"The Ukrainian armed forces treated the Russians to a magical evening," said Seriy Khlan, a member of Kherson's regional council disbanded by Russian occupation forces.
The night before, multiple explosions had been reported in Crimea - which Moscow seized in 2014 - including near Sevastopol, headquarters of Russia's Black Sea Fleet, as well as at Kerch near a huge bridge to Russia.
Inside Russia, two villages had been evacuated after explosions at an ammunition dump in Belgorod province, more than 100 km (60 miles) from territory controlled by Ukrainian forces.
Kyiv has been withholding official comment on incidents in Crimea or inside Russia while hinting that it is behind them using long-range weapons or sabotage.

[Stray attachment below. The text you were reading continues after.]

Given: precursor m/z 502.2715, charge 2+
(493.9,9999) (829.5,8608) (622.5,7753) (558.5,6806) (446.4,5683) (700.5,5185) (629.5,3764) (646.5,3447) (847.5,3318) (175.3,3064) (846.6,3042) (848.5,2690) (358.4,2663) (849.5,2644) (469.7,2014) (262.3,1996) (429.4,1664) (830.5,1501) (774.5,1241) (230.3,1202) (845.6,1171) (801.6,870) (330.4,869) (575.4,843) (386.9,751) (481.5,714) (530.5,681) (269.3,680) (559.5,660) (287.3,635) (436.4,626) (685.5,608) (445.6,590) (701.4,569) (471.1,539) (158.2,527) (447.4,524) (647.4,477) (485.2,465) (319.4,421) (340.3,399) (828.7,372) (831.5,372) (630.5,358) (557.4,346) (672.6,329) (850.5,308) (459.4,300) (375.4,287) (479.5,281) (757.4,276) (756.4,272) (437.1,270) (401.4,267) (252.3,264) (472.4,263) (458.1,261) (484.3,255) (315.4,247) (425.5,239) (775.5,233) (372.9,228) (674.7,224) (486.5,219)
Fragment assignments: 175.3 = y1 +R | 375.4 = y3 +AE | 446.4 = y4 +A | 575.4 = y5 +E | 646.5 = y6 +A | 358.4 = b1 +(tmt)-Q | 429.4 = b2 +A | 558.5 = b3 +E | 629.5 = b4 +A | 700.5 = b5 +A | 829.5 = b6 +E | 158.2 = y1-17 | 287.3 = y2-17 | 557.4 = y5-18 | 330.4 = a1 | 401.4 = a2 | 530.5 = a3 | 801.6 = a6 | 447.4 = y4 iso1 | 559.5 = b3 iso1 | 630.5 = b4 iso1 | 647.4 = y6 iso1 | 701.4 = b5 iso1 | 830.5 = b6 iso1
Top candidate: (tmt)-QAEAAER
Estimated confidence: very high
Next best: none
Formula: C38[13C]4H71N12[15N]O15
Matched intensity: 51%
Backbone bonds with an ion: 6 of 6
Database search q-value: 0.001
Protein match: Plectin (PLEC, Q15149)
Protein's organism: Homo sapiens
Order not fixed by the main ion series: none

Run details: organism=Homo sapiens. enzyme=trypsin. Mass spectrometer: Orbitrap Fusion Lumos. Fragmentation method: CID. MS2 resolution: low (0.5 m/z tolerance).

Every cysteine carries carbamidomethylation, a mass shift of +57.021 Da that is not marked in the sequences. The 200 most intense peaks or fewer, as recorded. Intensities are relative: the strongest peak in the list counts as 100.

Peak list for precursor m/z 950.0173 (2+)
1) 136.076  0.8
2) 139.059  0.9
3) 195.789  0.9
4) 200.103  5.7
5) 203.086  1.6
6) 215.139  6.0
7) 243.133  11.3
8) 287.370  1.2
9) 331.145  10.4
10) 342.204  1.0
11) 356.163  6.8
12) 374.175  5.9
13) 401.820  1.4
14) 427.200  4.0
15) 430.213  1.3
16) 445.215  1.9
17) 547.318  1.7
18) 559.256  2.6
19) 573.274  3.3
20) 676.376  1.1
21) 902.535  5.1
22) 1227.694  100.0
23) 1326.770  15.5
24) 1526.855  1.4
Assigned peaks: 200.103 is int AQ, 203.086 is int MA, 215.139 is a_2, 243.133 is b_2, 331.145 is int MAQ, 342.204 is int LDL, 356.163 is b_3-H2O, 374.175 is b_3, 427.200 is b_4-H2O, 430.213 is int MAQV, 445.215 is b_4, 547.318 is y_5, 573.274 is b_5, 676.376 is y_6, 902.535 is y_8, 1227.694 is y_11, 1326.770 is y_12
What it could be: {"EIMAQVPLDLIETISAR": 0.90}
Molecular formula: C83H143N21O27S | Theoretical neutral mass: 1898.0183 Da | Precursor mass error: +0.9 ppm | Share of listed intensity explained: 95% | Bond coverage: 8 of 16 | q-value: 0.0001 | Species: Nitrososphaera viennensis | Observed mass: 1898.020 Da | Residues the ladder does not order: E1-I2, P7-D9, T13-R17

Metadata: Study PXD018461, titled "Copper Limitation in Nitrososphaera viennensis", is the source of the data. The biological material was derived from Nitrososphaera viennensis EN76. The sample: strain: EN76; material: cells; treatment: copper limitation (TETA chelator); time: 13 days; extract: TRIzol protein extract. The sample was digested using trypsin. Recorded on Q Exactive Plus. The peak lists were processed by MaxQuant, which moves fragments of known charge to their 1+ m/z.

A Western official indicated on Friday that at least some of the incidents were Ukrainian attacks, saying Kyiv was consistently achieving "kinetic effects" deep behind Russia's lines.
Huge explosions on Aug. 9 at Russia's Saky air base on the Crimean coast had put more than half of the Black Sea Fleet's combat jets out of use, the official said, in what would be one of the costliest attacks of the war.
Russia has denied aircraft were damaged in what it called an accident, although satellite pictures showed at least eight burnt-out warplanes and several huge craters.
Moscow dismissed the head of the Black Sea Fleet this week.
Ukraine hopes its apparent new-found ability to hit Russian targets behind the front line can turn the tide in the conflict, disrupting supply lines Moscow needs to support its occupation.